Natural Resources at Mesa Verde National Park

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River winding through a valley with trees turning bright yellow
Fall colors along the Mancos River.

NPS / SCPN

Mesa Verde National Park encompasses 51,982 acres (21,000 ha) in southwestern Colorado. First established in 1906 to protect over 4,800 Ancestral Puebloan archeological sites, the park's enabling legislation was amended several times to expand the boundaries and enhance the park's purpose to include the preservation of the forests, wildlife, and other natural features and values and to exclude incompatible uses.

Mesa Verde's significance and worldwide value was recognized by its selection as a World Cultural Heritage site in 1978.

Mesa Verde NP is located on a cuesta (a ridge formed by gently tilting sedimentary rock layers) incised by many deep, long canyons separating numerous narrow, parallel mesas in the transitional zone between the arid south and the temperate/alpine Rocky Mountains to the north.

Major vegetation communities found at Mesa Verde NP include pinyon-juniper woodlands, semi-desert grasslands, and and shrublands dominated by Gambel oak and serviceberry.

Grazing has been excluded from the park for 60 years, and as a result, many plant and animal species that have disappeared or become very rare in the surrounding region still exist at Mesa Verde, including many species of rare and endemic plants. Five amphibian, 200 bird, 5 fish, 74 mammal, 16 reptile, and several hundred invertebrate species have been documented in the park.

Although the Mancos River is the only perennial stream, other water sources, such as seeps, springs, pot holes and historic wells, are relatively abundant. Under the Clean Air Act, Mesa Verde is designated as a Class I airshed. Because of its remote location and dry climate, the dark night skies make Mesa Verde a great location for viewing stars and planets.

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Life Zones

Mesa Verde NP ranges in elevation range from 6,012 to 8,571 feet (1,833–2,613 m) and spans four life zones: the Semi-Desert Grassland/Shrub Steppe, Pinyon-Juniper Woodland, Ponderosa Pine Forest and Mixed Conifer Forest. The park experiences an average annual precipitation of 17.8 inches (453 mm ).

Graphic of a mountain divided into illustrated vegetation zones by elevation, with the elevations that correspond to Mesa Verde National Park highlighted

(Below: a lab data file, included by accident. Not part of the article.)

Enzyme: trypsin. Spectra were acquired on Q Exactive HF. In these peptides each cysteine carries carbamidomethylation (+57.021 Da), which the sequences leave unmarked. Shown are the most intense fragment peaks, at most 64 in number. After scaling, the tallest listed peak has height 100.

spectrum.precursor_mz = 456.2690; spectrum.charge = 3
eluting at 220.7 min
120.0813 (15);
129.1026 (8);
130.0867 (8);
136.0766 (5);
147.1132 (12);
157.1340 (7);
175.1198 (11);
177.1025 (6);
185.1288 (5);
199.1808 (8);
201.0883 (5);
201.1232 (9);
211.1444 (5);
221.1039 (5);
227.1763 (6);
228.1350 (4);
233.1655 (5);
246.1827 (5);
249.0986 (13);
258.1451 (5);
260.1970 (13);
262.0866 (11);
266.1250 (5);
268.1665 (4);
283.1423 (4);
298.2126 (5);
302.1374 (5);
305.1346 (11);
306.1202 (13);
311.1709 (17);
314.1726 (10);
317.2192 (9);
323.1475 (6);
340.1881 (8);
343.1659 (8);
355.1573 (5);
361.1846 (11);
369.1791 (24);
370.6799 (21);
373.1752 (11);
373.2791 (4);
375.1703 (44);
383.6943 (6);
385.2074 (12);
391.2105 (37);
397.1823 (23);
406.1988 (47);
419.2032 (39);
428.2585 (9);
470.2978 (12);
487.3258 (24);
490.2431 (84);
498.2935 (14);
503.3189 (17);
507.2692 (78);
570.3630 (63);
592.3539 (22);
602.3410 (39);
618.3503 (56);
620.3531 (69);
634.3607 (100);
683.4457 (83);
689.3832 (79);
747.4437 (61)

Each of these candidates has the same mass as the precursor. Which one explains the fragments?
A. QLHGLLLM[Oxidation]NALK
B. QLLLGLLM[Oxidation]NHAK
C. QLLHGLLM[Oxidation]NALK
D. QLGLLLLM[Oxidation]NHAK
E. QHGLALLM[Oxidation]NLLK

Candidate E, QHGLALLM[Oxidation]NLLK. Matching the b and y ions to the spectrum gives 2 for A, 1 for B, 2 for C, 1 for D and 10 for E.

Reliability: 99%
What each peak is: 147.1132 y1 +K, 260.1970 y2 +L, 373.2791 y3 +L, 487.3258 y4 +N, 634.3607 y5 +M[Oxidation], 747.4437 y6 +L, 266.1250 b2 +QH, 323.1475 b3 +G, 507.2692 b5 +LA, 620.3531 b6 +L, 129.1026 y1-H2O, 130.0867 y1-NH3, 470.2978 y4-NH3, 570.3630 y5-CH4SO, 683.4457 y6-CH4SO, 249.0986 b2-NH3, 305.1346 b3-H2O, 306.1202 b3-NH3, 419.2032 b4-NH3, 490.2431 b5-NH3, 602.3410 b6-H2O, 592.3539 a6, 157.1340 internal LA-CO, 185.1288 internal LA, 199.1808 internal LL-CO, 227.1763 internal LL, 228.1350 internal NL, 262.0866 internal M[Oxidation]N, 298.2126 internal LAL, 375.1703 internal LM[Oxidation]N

Climate Summary Chart

Charts are an effective way to summarize and graphically represent climate variables. The following chart is based on the diagrams developed for vegetation studies by Walter and Lieth in 1967. Visit our climate page for more information.

Graph with lines charting average temperature and precipitation at Mesa Verde National Park from 1922 to 2012 by the time of year.


Reports & Publications

Inventory Reports

Inventories are point-in-time surveys that help us learn about the resources in our parks. Information obtained through the Southern Colorado Plateau Network’s inventories of park resources helped to establish a base level of data, which has served as a starting point for our natural resource monitoring.

Source: Data Store Saved Search 3515 (results presented are a subset). To search for additional information, visit the Data Store.

Monitoring Reports

Our monitoring reports provide the most recent published findings from our field work.

Source: Data Store Saved Search 3471 (results presented are a subset). To search for additional information, visit the Data Store.

Protocols

Protocols describe how we monitor. They include a descriptive narrative of what we monitor and why, our field methods, how we analyze and manage our data, and more. All of our protocols are peer reviewed.

Source: Data Store Saved Search 3280 (results presented are a subset). To search for additional information, visit the Data Store.

Find additional documents on our Reports & Publications pages.

Links

Park Flora (SEINet)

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    Last updated: November 6, 2018